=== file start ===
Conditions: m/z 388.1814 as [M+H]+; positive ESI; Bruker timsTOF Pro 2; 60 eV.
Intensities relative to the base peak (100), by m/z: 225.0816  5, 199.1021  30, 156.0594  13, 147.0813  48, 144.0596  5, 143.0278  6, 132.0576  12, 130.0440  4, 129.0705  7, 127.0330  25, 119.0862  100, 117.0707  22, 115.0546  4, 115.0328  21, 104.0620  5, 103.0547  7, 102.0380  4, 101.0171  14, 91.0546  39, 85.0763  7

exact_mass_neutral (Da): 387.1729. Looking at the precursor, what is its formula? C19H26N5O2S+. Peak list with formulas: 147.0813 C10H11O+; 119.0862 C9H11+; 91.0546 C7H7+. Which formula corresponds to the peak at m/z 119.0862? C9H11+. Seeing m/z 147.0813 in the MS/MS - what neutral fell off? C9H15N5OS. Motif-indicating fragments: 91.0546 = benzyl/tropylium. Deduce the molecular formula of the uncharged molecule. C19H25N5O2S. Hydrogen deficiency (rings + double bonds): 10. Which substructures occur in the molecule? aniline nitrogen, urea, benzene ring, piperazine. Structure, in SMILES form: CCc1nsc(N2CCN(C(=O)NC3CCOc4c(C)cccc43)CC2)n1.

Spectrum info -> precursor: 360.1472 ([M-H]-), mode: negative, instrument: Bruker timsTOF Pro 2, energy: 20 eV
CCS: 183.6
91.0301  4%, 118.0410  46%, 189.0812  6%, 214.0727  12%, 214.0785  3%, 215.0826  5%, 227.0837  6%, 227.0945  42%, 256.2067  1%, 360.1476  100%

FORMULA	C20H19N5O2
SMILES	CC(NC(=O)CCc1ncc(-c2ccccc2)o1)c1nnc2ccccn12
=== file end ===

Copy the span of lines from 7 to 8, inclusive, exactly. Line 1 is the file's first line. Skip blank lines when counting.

FORMULA	C20H19N5O2
SMILES	CC(NC(=O)CCc1ncc(-c2ccccc2)o1)c1nnc2ccccn12